Source: Lifehacks for Technical Writers | Technical Writing Blog

While I’m not familiar with the company or products for ClickHelp, these were some great tips and reminders for technical writers to help with the writing process and keep the creative brain activity flowing!  I can say with the first one, I only do halfway, as my physical desk is always a wreck (supposedly the sign of intelligence), but my digital workspace is always clean and organized. I’m a stickler for that, just to keep track of everything!

Do you agree that these life hacks are helpful? Do you have any to add? Include your thoughts in the comments below.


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Klout, the scoring system for social media influence, is shutting down – Business Insider

It’s the end of an era, as Klout, the service that measures your social cred, is shutting down.

Source: Klout, the scoring system for social media influence, is shutting down – Business Insider

Wow. A few years ago, it was a very big deal to have a high Klout score. For a while, I worked at it, but after a while, it didn’t seem like it was worth the effort. I think with the evolution of social media, over time, there were too many influencers to really put one person at the top. Klout didn’t measure quality, but rather quantity, from what I remember. So, this might actually be a good thing (except for those working at Klout and those who invested in it.)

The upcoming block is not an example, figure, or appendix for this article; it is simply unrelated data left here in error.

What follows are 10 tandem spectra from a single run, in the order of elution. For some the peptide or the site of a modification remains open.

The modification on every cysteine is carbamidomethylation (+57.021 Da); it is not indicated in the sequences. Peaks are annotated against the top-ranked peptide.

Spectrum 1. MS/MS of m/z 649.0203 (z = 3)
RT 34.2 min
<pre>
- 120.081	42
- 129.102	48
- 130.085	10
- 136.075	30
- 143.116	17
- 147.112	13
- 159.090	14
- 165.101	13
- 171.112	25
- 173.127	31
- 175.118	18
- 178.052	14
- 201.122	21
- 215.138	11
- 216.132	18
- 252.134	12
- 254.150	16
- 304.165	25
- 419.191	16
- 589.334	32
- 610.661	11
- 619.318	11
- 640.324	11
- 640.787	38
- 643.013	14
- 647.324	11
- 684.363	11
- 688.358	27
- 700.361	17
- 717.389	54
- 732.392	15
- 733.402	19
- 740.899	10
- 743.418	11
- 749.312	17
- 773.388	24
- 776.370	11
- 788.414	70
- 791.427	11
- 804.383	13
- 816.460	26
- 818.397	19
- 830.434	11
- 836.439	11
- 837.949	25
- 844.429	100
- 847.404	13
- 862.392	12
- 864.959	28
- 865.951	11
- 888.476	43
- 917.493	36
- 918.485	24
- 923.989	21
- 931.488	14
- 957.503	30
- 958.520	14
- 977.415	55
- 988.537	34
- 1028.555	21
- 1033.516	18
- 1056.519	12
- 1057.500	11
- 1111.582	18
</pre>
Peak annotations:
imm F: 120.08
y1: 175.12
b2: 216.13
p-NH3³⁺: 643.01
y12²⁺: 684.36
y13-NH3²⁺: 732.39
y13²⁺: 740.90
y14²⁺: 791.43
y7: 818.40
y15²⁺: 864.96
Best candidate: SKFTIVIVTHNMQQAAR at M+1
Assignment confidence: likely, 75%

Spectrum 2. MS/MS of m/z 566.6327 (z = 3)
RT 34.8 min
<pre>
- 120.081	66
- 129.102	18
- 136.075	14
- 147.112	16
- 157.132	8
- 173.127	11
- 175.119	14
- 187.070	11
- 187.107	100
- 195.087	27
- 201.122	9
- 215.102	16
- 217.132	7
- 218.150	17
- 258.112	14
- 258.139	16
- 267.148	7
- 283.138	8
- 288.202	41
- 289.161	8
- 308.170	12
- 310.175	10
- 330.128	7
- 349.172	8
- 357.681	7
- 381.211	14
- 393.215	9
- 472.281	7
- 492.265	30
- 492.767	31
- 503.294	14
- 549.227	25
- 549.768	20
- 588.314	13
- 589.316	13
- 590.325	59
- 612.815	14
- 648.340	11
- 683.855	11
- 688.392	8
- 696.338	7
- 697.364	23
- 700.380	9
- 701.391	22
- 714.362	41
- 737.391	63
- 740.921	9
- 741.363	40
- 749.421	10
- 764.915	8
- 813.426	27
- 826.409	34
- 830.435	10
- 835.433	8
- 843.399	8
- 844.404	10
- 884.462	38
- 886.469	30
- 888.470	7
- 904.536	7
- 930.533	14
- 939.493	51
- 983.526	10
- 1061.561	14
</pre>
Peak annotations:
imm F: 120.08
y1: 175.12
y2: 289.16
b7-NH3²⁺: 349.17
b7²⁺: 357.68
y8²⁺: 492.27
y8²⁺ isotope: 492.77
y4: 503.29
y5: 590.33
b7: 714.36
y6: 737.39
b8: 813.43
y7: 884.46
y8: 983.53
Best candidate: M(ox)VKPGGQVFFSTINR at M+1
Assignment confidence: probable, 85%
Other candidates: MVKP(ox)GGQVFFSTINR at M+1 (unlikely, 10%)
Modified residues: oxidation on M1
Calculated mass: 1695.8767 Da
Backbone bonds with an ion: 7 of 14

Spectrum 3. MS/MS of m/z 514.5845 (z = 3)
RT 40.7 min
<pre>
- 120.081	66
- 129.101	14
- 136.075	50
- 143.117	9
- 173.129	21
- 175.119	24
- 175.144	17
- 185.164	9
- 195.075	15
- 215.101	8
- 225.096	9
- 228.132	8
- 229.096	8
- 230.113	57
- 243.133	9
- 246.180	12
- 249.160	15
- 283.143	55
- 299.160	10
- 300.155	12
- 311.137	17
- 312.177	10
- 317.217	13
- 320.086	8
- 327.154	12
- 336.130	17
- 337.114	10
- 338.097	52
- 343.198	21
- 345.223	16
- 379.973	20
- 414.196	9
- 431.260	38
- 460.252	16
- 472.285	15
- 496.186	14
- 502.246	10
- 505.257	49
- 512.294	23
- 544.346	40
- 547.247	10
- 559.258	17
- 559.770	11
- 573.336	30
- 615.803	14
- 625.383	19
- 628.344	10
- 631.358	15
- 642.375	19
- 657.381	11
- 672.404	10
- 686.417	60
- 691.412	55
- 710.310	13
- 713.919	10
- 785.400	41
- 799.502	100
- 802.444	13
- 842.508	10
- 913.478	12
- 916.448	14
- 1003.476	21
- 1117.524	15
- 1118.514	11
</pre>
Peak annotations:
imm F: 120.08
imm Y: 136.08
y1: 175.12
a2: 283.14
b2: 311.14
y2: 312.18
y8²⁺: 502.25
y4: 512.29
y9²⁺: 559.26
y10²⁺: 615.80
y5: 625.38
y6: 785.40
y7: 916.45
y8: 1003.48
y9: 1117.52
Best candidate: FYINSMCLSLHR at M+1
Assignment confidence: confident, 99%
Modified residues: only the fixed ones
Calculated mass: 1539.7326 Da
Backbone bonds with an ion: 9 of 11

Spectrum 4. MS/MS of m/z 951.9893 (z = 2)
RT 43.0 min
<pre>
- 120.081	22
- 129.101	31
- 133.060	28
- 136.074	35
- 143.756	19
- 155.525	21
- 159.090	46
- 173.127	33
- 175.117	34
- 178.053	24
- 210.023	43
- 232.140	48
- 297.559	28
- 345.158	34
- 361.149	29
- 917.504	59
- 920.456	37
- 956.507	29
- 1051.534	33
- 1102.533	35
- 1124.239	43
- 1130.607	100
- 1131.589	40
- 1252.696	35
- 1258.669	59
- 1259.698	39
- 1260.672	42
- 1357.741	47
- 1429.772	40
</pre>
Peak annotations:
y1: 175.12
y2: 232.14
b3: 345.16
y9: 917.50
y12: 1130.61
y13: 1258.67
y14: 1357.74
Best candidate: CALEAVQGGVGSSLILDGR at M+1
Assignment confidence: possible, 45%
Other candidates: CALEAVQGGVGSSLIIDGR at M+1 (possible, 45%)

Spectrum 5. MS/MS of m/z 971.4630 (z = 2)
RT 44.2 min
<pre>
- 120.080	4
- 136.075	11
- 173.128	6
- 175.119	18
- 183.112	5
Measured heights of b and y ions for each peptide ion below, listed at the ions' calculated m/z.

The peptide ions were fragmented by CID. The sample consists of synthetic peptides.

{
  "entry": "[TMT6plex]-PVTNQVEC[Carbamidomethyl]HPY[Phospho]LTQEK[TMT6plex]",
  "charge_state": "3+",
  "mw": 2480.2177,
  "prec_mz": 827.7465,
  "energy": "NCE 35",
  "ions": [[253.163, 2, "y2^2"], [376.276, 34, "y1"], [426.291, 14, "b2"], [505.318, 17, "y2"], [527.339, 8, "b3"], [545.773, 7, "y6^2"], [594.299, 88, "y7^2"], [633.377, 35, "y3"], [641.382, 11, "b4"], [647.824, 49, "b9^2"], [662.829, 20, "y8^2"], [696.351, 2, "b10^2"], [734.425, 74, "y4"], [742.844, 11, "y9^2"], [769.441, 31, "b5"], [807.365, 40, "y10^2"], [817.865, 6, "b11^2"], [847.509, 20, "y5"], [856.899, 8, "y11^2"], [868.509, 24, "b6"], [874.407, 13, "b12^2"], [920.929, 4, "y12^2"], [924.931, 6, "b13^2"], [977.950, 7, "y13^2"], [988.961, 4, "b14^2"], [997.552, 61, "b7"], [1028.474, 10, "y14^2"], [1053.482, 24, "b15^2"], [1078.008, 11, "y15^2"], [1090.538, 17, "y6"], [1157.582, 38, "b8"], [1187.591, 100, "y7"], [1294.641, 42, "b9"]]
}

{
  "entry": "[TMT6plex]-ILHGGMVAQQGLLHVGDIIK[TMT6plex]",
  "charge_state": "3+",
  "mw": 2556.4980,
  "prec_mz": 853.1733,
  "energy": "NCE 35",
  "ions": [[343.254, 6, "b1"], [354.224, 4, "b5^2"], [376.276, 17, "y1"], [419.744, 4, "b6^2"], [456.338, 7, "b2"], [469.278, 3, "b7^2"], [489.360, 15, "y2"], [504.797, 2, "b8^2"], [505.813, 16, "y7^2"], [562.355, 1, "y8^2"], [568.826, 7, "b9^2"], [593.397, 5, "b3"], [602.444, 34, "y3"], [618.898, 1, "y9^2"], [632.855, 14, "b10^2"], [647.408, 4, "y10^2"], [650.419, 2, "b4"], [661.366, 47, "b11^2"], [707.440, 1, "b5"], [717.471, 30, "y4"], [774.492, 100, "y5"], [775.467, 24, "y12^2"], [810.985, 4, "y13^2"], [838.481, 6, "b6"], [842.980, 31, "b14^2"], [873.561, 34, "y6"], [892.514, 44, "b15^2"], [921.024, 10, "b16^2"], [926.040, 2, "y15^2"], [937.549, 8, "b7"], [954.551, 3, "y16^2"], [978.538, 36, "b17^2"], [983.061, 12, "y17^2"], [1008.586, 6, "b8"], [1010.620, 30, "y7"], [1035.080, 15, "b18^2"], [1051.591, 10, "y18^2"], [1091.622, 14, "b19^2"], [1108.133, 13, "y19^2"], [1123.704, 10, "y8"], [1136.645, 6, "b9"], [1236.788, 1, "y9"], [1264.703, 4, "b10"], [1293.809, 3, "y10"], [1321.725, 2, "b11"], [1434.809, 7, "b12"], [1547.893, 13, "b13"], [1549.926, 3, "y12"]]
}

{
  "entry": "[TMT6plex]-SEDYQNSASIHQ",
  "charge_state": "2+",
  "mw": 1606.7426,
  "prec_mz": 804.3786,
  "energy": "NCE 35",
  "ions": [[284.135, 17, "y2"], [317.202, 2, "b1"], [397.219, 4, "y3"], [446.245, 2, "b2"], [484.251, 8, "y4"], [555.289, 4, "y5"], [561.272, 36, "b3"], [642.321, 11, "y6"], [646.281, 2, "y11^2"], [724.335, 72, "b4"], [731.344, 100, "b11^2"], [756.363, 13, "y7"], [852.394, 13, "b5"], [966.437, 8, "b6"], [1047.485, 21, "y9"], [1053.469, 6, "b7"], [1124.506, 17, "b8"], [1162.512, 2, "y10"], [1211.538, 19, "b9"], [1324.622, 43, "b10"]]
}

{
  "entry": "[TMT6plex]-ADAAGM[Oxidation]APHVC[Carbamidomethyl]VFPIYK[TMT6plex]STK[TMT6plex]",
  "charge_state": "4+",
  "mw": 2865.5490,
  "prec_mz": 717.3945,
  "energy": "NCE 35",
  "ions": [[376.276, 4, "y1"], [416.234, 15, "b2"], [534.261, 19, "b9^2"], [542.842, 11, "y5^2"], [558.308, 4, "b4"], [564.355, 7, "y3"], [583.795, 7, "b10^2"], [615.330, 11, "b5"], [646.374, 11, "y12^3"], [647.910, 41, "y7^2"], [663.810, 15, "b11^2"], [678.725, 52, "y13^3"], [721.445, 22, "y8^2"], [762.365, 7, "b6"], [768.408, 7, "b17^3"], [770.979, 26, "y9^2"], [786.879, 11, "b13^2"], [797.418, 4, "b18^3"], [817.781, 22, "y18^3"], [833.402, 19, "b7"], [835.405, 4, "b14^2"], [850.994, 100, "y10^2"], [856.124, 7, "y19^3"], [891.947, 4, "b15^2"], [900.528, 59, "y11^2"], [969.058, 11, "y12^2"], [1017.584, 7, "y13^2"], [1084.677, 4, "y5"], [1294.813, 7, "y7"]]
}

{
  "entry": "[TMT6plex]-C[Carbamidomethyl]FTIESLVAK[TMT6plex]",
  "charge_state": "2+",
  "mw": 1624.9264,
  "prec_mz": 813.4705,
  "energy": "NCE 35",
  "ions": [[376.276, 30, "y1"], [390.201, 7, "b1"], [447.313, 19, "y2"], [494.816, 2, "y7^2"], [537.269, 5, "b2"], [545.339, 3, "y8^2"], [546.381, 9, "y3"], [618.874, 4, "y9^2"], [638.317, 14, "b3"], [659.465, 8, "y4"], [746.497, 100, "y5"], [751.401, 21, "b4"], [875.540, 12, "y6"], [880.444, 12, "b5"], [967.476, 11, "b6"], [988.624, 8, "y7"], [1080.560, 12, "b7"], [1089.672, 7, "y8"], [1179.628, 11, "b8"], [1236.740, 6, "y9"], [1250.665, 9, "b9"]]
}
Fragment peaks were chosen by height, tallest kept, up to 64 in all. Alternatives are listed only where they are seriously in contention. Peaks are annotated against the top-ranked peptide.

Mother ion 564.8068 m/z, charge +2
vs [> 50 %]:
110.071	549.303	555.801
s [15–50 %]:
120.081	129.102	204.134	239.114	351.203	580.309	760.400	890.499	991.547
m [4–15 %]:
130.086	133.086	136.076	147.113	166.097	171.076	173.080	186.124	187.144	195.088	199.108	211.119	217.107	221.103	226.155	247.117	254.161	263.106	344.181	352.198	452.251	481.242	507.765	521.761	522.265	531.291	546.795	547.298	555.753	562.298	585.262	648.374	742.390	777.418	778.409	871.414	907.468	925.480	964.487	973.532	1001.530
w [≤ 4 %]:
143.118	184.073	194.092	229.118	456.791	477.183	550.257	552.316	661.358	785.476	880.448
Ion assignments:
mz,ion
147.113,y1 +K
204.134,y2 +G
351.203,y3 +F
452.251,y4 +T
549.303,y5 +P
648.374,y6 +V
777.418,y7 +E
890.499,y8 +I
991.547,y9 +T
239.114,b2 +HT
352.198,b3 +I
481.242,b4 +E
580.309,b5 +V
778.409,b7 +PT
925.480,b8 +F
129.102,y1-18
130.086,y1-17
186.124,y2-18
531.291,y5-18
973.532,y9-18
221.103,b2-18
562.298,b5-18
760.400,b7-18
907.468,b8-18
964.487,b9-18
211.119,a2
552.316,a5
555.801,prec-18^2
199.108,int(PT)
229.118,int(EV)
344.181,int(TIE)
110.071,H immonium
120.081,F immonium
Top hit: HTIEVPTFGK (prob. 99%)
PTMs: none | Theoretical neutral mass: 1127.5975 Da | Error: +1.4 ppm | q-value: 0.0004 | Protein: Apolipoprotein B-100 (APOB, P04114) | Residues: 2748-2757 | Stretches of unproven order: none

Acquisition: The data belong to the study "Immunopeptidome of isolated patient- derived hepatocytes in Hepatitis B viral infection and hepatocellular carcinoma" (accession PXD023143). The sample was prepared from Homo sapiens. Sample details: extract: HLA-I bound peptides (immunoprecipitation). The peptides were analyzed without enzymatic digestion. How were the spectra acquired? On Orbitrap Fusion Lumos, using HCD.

(Out of curiosity, since I never deleted the account, I looked at my Klout score. It was a 51 right now, but I think in the past it had been a little higher. Even so, it said that I was also in the top 0.2% of people talking about Content Marketing, top 0.1% of people talking about Content Strategy, top 0.1% of people talking about Online Learning, and top 0.1% of people talking about Technical Writing. Who knew? And that’s even considering that I don’t blog as much as I used to. I guess that’s not too bad as things are waning.)

What do you think? Is this a good thing that Klout is going down, or a bad thing? I think it’s actually good. Include your comments below.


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The STC-PMC Election of 2018: Results

The results are in, and we’d like to give a thank you to everyone who nominated themselves and others, our nominees, and all who voted. The results our in, and we’d love for you to meet…

Source: The STC-PMC Election of 2018: Results

This is very exciting! I’m moving up the ranks! It’s been a challenging but rewarding last two years as the Vice-President of the Philadelphia Metro Chapter of the STC. And now, I’m honored to be elected President! Our outgoing President, Tim Esposito, has done a great job the last two years, and has been (and will continue to be) a great mentor in leadership. I have a big task in keeping up the momentum, as during his tenure, the chapter won two Platinum awards and two Pacesetter Awards from the STC. No pressure, right? But I’m looking forward to being the new President of this fabulous chapter, and working with a fantastic new team.